Lawsuit: US Army Spillway Opening Threatens Localities, Wildlife
A federal lawsuit filed this week by several cities, counties and groups accuses the Army Corps of Engineers and commission of violating federal law by opening the spillway more frequently in response to increased rainfall, spewing polluted river water across the region in the process.
BILOXI, Miss. — Officials in Mississippi are trying to force the U.S. Army Corps of Engineers and the Mississippi River Commission to consult with them before opening the Bonnet Carré Spillway in Louisiana again and flooding the region with polluted river water.
A federal lawsuit filed this week by several cities, counties and groups accuses the corps and commission of violating federal law by opening the spillway more frequently. They say the defendants hurt wildlife and localities by opening it for prolonged periods of time without considering the consequences.
The spillway has been opened 14 times since it was built in the 1930s to help manage Mississippi River flooding and navigation. Of those openings, five have happened since 2011. It was opened in 2018 and 2019, marking the first time the spillway was opened for two consecutive years. This year alone, the spillway was opened twice and left open for a total of 123 days. The corps' manual plans for spillway openings ever seven to 10 years to stop rivers from flooding New Orleans.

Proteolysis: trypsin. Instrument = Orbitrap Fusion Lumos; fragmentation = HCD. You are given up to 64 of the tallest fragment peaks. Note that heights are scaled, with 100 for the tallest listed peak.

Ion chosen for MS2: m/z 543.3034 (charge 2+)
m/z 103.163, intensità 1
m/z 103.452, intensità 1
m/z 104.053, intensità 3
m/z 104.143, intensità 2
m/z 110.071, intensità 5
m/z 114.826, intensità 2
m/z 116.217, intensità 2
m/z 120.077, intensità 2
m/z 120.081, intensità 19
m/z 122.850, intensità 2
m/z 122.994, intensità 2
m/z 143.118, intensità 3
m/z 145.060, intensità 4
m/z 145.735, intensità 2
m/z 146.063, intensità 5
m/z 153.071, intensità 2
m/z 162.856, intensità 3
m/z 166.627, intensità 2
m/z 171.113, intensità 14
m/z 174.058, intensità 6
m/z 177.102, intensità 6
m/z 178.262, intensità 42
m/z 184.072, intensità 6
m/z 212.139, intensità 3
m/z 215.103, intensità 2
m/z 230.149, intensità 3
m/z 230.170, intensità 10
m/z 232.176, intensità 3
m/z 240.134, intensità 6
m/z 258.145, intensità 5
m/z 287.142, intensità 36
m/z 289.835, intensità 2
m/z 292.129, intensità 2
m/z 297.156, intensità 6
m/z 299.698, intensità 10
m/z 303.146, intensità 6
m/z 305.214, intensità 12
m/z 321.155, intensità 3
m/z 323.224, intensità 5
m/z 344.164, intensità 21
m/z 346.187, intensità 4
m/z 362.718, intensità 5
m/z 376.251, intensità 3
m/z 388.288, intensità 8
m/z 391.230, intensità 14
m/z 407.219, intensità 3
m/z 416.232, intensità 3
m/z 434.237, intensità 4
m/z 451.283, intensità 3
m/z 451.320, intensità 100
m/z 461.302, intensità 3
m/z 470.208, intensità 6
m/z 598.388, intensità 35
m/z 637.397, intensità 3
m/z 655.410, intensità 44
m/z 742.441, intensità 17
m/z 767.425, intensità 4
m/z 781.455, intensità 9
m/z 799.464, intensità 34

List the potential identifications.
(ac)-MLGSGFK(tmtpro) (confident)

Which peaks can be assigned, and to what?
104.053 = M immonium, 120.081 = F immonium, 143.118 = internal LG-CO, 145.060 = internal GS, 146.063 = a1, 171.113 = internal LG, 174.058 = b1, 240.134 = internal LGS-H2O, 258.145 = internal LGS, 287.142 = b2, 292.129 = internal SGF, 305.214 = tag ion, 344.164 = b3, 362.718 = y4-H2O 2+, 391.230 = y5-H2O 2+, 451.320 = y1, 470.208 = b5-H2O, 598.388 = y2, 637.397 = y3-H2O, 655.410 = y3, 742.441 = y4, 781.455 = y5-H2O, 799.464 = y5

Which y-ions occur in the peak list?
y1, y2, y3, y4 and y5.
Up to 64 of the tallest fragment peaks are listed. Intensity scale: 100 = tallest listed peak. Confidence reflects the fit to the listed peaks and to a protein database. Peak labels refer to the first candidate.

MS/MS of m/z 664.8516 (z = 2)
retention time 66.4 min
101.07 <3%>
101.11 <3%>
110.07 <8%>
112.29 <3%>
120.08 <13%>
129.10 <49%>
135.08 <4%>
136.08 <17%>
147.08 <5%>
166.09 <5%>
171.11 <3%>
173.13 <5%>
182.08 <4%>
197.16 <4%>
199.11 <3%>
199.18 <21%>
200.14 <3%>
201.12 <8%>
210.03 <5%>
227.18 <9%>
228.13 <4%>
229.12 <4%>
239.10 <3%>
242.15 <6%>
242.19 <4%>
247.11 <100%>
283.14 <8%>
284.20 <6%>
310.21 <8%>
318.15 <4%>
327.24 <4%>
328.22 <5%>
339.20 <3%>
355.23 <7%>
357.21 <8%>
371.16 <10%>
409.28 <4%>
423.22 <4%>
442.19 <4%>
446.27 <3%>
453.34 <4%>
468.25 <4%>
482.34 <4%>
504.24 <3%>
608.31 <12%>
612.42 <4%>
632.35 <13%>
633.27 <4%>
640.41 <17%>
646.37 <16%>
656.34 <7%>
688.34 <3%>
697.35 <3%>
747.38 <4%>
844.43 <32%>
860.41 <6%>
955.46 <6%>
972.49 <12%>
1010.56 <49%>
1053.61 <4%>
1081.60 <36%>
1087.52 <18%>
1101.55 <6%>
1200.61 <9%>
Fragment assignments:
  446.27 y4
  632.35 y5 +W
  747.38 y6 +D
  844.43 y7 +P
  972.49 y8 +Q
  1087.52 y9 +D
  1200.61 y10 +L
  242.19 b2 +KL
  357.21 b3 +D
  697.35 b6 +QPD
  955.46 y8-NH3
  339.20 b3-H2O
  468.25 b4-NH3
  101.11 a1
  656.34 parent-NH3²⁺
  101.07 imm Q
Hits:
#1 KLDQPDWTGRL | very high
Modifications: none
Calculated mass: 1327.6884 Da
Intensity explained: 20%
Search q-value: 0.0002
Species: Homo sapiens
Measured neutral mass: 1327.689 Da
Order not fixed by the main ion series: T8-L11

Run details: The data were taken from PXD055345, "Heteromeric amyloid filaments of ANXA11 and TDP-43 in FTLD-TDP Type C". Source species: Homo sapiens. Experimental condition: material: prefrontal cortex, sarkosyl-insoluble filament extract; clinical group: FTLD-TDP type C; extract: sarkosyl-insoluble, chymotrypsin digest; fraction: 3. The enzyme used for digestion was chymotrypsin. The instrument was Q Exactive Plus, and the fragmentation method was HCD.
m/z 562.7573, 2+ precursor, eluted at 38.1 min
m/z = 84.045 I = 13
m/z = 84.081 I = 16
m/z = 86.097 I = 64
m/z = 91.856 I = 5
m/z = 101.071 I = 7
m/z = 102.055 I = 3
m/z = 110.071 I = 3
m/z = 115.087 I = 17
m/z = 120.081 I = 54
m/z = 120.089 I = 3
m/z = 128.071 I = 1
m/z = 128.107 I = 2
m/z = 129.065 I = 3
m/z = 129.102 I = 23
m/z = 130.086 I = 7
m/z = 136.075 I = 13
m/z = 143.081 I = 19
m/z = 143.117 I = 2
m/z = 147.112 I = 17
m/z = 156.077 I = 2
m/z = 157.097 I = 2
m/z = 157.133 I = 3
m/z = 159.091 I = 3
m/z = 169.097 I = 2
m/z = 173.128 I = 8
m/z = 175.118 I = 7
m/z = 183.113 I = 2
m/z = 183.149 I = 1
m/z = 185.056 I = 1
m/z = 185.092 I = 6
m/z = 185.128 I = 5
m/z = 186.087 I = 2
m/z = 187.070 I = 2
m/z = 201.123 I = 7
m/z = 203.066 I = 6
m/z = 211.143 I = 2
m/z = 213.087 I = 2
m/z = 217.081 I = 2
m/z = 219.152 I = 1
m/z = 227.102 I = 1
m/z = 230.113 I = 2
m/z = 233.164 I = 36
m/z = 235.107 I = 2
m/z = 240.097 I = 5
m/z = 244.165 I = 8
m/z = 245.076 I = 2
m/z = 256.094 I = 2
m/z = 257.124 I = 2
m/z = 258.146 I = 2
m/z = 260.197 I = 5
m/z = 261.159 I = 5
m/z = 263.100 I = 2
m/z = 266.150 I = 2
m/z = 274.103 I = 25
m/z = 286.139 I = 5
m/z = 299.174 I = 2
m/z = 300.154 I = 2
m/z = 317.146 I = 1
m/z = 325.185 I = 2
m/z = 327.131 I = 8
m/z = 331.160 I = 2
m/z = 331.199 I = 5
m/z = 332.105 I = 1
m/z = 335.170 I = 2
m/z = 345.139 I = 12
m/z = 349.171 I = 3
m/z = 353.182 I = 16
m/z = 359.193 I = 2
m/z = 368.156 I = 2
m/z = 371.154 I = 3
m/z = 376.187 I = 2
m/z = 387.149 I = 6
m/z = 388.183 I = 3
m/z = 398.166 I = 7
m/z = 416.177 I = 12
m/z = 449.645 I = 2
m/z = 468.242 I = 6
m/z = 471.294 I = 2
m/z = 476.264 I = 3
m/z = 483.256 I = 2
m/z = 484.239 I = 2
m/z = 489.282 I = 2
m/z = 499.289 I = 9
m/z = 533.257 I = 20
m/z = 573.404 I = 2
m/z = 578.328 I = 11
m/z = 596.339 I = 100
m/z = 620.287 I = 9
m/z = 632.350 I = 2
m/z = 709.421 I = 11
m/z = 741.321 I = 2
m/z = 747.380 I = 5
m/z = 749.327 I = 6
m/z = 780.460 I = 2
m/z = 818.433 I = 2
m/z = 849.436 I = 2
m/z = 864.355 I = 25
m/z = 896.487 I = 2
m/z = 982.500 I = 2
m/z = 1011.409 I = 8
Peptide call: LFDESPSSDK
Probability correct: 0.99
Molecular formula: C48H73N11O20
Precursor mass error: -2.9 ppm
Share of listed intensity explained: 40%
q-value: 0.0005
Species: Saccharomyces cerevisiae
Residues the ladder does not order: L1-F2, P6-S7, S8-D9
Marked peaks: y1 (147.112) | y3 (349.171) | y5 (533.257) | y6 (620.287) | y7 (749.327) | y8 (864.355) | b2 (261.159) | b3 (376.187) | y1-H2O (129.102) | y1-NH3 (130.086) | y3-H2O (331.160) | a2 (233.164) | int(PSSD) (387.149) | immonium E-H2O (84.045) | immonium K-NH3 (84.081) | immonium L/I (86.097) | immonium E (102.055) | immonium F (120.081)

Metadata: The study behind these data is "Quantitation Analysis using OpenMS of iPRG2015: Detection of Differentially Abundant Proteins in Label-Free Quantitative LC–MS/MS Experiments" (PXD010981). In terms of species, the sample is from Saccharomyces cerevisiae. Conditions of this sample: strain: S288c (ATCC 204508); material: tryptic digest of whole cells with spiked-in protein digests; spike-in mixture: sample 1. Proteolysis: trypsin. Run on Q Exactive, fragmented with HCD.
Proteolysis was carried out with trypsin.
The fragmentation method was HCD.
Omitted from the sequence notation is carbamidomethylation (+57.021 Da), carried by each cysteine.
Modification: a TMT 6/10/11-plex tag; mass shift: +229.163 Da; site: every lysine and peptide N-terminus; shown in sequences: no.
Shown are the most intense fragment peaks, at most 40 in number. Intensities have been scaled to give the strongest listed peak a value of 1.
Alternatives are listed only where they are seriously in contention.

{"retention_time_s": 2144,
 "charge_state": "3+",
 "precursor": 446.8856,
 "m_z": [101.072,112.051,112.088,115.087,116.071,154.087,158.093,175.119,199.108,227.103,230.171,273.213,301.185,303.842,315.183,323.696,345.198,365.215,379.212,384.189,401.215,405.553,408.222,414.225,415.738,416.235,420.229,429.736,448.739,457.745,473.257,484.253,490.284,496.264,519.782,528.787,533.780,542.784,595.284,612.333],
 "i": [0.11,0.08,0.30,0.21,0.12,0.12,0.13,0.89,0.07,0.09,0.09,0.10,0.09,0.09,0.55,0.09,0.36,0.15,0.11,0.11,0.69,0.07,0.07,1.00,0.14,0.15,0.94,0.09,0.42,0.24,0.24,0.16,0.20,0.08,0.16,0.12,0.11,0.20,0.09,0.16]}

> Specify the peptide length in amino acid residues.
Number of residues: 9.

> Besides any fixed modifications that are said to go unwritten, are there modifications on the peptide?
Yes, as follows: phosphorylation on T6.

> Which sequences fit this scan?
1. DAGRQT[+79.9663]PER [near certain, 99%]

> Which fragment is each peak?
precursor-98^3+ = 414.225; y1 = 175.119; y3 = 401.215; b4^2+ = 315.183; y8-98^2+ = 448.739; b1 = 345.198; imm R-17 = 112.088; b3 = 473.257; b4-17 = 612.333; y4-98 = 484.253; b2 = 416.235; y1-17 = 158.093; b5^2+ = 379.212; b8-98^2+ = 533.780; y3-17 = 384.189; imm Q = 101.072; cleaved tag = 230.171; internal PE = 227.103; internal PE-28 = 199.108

And the increased rainfall from warming temperatures means the frequent openings will likely continue, the lawsuit says.
The increased opening of the spillway has cause polluted river water to spread throughout the region, according to the lawsuit. It's blamed for issues including high wildlife mortality rates, decreased salinity levels and the spread of potentially toxic algae blooms that led to the monthslong limit of contact with water at beaches and vacation spots.
News outlets report the impact was reminiscent of the 2010 BP oil spill, which caused a record number of dolphin and sea turtle corpses to wash ashore.
The president of the Institute for Marine Mammal Studies and the chair of Mississippi Sound Coalition's Science Advisory Committee said this appears even worse than the oil spill.
We have a catastrophic loss of our fisheries," Moby Solangi said, according to WXXV-TV. "Oysters are gone. We have hundreds of millions of dollars of damage in tourism, natural resources, and the image. So, if this continues and nothing is done, the Mississippi Sound and the coastal communities are going to suffer."
The U.S. Department of Commerce in September declared a federal fisheries disaster in Mississippi, Alabama and Louisiana over the Gulf of Mexico's being flooded with fresh water from the spillway's prolonged opening. The Mississippi Department of Marine Resources has estimated that spillway openings cost fisheries more than $160 million.
The corps opens the spillway after it gets approval from the commission's president, who leads the corps' Mississippi Valley Division.
The lawsuit seeks a temporary injunction that requires the corps to consult local governments about how to minimize the impacts of opening the spillway. It also wants the defendants to study the impacts of frequent spillway openings and offer ways to mitigate damage. Such mitigating actions could include releasing water through other spillways and addressing river pollution, according to the lawsuit.
Reports don't include comment from the defendants.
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